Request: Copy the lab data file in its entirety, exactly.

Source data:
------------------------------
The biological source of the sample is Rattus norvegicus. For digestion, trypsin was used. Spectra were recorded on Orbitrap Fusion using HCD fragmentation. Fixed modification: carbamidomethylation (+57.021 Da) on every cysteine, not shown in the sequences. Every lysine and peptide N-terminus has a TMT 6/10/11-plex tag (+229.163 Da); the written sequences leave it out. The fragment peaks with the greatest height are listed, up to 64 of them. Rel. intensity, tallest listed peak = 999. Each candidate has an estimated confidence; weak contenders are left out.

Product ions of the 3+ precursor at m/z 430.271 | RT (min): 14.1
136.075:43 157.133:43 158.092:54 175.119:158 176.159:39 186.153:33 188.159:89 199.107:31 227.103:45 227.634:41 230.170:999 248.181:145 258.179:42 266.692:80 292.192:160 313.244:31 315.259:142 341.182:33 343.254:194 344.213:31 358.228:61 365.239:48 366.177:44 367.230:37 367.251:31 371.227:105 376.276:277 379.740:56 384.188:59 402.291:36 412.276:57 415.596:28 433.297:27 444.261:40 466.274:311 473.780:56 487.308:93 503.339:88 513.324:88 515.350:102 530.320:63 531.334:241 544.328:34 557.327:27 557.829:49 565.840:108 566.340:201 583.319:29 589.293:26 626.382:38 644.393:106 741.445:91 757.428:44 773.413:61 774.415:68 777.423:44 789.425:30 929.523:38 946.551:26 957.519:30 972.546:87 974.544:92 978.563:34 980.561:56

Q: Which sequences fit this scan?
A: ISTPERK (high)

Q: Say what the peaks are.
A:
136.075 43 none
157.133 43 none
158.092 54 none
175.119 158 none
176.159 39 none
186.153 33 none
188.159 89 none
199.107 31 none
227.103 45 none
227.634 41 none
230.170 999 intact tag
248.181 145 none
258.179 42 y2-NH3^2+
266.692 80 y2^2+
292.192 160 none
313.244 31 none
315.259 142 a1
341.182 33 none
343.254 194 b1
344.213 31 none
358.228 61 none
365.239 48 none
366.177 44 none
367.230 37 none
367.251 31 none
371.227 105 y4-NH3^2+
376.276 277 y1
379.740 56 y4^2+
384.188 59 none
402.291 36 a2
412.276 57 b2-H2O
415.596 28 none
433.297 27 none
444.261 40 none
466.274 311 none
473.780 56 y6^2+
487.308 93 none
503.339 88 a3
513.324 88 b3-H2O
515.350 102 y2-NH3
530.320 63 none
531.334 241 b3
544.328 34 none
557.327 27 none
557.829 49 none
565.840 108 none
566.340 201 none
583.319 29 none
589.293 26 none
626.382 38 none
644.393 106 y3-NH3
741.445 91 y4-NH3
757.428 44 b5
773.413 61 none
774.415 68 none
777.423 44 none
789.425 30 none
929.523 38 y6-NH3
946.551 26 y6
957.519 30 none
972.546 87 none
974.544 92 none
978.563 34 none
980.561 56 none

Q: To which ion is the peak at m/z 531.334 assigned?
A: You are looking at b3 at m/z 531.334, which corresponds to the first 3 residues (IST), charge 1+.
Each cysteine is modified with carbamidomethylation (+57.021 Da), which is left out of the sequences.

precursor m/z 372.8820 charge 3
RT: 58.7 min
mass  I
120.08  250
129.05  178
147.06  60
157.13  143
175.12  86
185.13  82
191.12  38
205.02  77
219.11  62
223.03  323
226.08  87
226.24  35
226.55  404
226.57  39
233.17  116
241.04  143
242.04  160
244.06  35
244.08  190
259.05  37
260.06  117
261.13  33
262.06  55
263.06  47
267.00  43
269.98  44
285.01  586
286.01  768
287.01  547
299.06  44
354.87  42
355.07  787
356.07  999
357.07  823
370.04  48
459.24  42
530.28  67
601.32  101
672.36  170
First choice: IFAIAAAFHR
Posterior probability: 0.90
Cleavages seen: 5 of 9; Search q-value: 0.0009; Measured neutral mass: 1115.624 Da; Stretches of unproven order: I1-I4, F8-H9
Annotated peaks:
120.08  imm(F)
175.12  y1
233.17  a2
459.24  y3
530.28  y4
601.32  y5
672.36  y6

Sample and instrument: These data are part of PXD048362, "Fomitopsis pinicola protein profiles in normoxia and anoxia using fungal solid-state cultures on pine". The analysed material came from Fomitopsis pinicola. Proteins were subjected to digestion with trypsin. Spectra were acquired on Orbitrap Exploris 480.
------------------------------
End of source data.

The biological source of the sample is Rattus norvegicus. For digestion, trypsin was used. Spectra were recorded on Orbitrap Fusion using HCD fragmentation. Fixed modification: carbamidomethylation (+57.021 Da) on every cysteine, not shown in the sequences. Every lysine and peptide N-terminus has a TMT 6/10/11-plex tag (+229.163 Da); the written sequences leave it out. The fragment peaks with the greatest height are listed, up to 64 of them. Rel. intensity, tallest listed peak = 999. Each candidate has an estimated confidence; weak contenders are left out.

Product ions of the 3+ precursor at m/z 430.271 | RT (min): 14.1
136.075:43 157.133:43 158.092:54 175.119:158 176.159:39 186.153:33 188.159:89 199.107:31 227.103:45 227.634:41 230.170:999 248.181:145 258.179:42 266.692:80 292.192:160 313.244:31 315.259:142 341.182:33 343.254:194 344.213:31 358.228:61 365.239:48 366.177:44 367.230:37 367.251:31 371.227:105 376.276:277 379.740:56 384.188:59 402.291:36 412.276:57 415.596:28 433.297:27 444.261:40 466.274:311 473.780:56 487.308:93 503.339:88 513.324:88 515.350:102 530.320:63 531.334:241 544.328:34 557.327:27 557.829:49 565.840:108 566.340:201 583.319:29 589.293:26 626.382:38 644.393:106 741.445:91 757.428:44 773.413:61 774.415:68 777.423:44 789.425:30 929.523:38 946.551:26 957.519:30 972.546:87 974.544:92 978.563:34 980.561:56

Q: Which sequences fit this scan?
A: ISTPERK (high)

Q: Say what the peaks are.
A:
136.075 43 none
157.133 43 none
158.092 54 none
175.119 158 none
176.159 39 none
186.153 33 none
188.159 89 none
199.107 31 none
227.103 45 none
227.634 41 none
230.170 999 intact tag
248.181 145 none
258.179 42 y2-NH3^2+
266.692 80 y2^2+
292.192 160 none
313.244 31 none
315.259 142 a1
341.182 33 none
343.254 194 b1
344.213 31 none
358.228 61 none
365.239 48 none
366.177 44 none
367.230 37 none
367.251 31 none
371.227 105 y4-NH3^2+
376.276 277 y1
379.740 56 y4^2+
384.188 59 none
402.291 36 a2
412.276 57 b2-H2O
415.596 28 none
433.297 27 none
444.261 40 none
466.274 311 none
473.780 56 y6^2+
487.308 93 none
503.339 88 a3
513.324 88 b3-H2O
515.350 102 y2-NH3
530.320 63 none
531.334 241 b3
544.328 34 none
557.327 27 none
557.829 49 none
565.840 108 none
566.340 201 none
583.319 29 none
589.293 26 none
626.382 38 none
644.393 106 y3-NH3
741.445 91 y4-NH3
757.428 44 b5
773.413 61 none
774.415 68 none
777.423 44 none
789.425 30 none
929.523 38 y6-NH3
946.551 26 y6
957.519 30 none
972.546 87 none
974.544 92 none
978.563 34 none
980.561 56 none

Q: To which ion is the peak at m/z 531.334 assigned?
A: You are looking at b3 at m/z 531.334, which corresponds to the first 3 residues (IST), charge 1+.
Each cysteine is modified with carbamidomethylation (+57.021 Da), which is left out of the sequences.

precursor m/z 372.8820 charge 3
RT: 58.7 min
mass  I
120.08  250
129.05  178
147.06  60
157.13  143
175.12  86
185.13  82
191.12  38
205.02  77
219.11  62
223.03  323
226.08  87
226.24  35
226.55  404
226.57  39
233.17  116
241.04  143
242.04  160
244.06  35
244.08  190
259.05  37
260.06  117
261.13  33
262.06  55
263.06  47
267.00  43
269.98  44
285.01  586
286.01  768
287.01  547
299.06  44
354.87  42
355.07  787
356.07  999
357.07  823
370.04  48
459.24  42
530.28  67
601.32  101
672.36  170
First choice: IFAIAAAFHR
Posterior probability: 0.90
Cleavages seen: 5 of 9; Search q-value: 0.0009; Measured neutral mass: 1115.624 Da; Stretches of unproven order: I1-I4, F8-H9
Annotated peaks:
120.08  imm(F)
175.12  y1
233.17  a2
459.24  y3
530.28  y4
601.32  y5
672.36  y6

Sample and instrument: These data are part of PXD048362, "Fomitopsis pinicola protein profiles in normoxia and anoxia using fungal solid-state cultures on pine". The analysed material came from Fomitopsis pinicola. Proteins were subjected to digestion with trypsin. Spectra were acquired on Orbitrap Exploris 480.